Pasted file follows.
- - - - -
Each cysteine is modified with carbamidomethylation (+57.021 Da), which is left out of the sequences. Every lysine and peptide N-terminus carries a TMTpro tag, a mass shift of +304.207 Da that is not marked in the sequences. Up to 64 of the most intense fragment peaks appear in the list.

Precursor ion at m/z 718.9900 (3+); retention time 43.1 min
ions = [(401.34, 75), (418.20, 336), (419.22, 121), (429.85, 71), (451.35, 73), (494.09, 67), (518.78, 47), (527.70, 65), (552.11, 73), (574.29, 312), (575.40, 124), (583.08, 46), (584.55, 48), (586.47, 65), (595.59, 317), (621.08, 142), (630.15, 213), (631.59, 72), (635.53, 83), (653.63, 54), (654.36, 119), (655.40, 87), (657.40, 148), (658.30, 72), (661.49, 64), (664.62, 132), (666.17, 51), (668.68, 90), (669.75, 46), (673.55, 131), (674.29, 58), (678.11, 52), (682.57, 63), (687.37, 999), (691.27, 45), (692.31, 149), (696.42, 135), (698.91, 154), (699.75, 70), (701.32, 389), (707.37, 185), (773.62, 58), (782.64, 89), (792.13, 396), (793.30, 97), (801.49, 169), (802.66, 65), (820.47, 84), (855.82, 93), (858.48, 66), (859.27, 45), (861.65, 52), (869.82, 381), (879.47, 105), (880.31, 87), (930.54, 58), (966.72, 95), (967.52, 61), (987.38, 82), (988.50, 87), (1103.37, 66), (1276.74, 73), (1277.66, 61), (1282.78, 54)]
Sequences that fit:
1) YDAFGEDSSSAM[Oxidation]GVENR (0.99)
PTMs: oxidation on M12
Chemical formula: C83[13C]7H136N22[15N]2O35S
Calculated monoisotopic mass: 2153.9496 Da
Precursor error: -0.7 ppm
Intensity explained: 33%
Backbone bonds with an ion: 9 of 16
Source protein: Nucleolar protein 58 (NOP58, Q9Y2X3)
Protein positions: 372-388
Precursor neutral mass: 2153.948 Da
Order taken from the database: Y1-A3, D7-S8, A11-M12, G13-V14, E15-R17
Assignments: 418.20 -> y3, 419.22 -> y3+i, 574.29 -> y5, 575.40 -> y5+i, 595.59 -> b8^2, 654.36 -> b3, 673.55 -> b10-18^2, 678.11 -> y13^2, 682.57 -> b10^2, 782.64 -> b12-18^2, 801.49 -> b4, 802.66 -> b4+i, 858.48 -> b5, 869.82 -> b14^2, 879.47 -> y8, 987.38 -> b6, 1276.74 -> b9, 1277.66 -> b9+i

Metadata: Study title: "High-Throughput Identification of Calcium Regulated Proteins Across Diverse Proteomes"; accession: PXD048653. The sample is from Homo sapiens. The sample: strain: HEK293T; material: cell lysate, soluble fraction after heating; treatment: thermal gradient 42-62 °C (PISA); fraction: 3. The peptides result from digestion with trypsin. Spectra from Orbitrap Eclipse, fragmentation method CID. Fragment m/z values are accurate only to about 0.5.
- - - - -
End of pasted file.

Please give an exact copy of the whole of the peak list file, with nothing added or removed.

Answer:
Each cysteine is modified with carbamidomethylation (+57.021 Da), which is left out of the sequences. Every lysine and peptide N-terminus carries a TMTpro tag, a mass shift of +304.207 Da that is not marked in the sequences. Up to 64 of the most intense fragment peaks appear in the list.

Precursor ion at m/z 718.9900 (3+); retention time 43.1 min
ions = [(401.34, 75), (418.20, 336), (419.22, 121), (429.85, 71), (451.35, 73), (494.09, 67), (518.78, 47), (527.70, 65), (552.11, 73), (574.29, 312), (575.40, 124), (583.08, 46), (584.55, 48), (586.47, 65), (595.59, 317), (621.08, 142), (630.15, 213), (631.59, 72), (635.53, 83), (653.63, 54), (654.36, 119), (655.40, 87), (657.40, 148), (658.30, 72), (661.49, 64), (664.62, 132), (666.17, 51), (668.68, 90), (669.75, 46), (673.55, 131), (674.29, 58), (678.11, 52), (682.57, 63), (687.37, 999), (691.27, 45), (692.31, 149), (696.42, 135), (698.91, 154), (699.75, 70), (701.32, 389), (707.37, 185), (773.62, 58), (782.64, 89), (792.13, 396), (793.30, 97), (801.49, 169), (802.66, 65), (820.47, 84), (855.82, 93), (858.48, 66), (859.27, 45), (861.65, 52), (869.82, 381), (879.47, 105), (880.31, 87), (930.54, 58), (966.72, 95), (967.52, 61), (987.38, 82), (988.50, 87), (1103.37, 66), (1276.74, 73), (1277.66, 61), (1282.78, 54)]
Sequences that fit:
1) YDAFGEDSSSAM[Oxidation]GVENR (0.99)
PTMs: oxidation on M12
Chemical formula: C83[13C]7H136N22[15N]2O35S
Calculated monoisotopic mass: 2153.9496 Da
Precursor error: -0.7 ppm
Intensity explained: 33%
Backbone bonds with an ion: 9 of 16
Source protein: Nucleolar protein 58 (NOP58, Q9Y2X3)
Protein positions: 372-388
Precursor neutral mass: 2153.948 Da
Order taken from the database: Y1-A3, D7-S8, A11-M12, G13-V14, E15-R17
Assignments: 418.20 -> y3, 419.22 -> y3+i, 574.29 -> y5, 575.40 -> y5+i, 595.59 -> b8^2, 654.36 -> b3, 673.55 -> b10-18^2, 678.11 -> y13^2, 682.57 -> b10^2, 782.64 -> b12-18^2, 801.49 -> b4, 802.66 -> b4+i, 858.48 -> b5, 869.82 -> b14^2, 879.47 -> y8, 987.38 -> b6, 1276.74 -> b9, 1277.66 -> b9+i

Metadata: Study title: "High-Throughput Identification of Calcium Regulated Proteins Across Diverse Proteomes"; accession: PXD048653. The sample is from Homo sapiens. The sample: strain: HEK293T; material: cell lysate, soluble fraction after heating; treatment: thermal gradient 42-62 °C (PISA); fraction: 3. The peptides result from digestion with trypsin. Spectra from Orbitrap Eclipse, fragmentation method CID. Fragment m/z values are accurate only to about 0.5.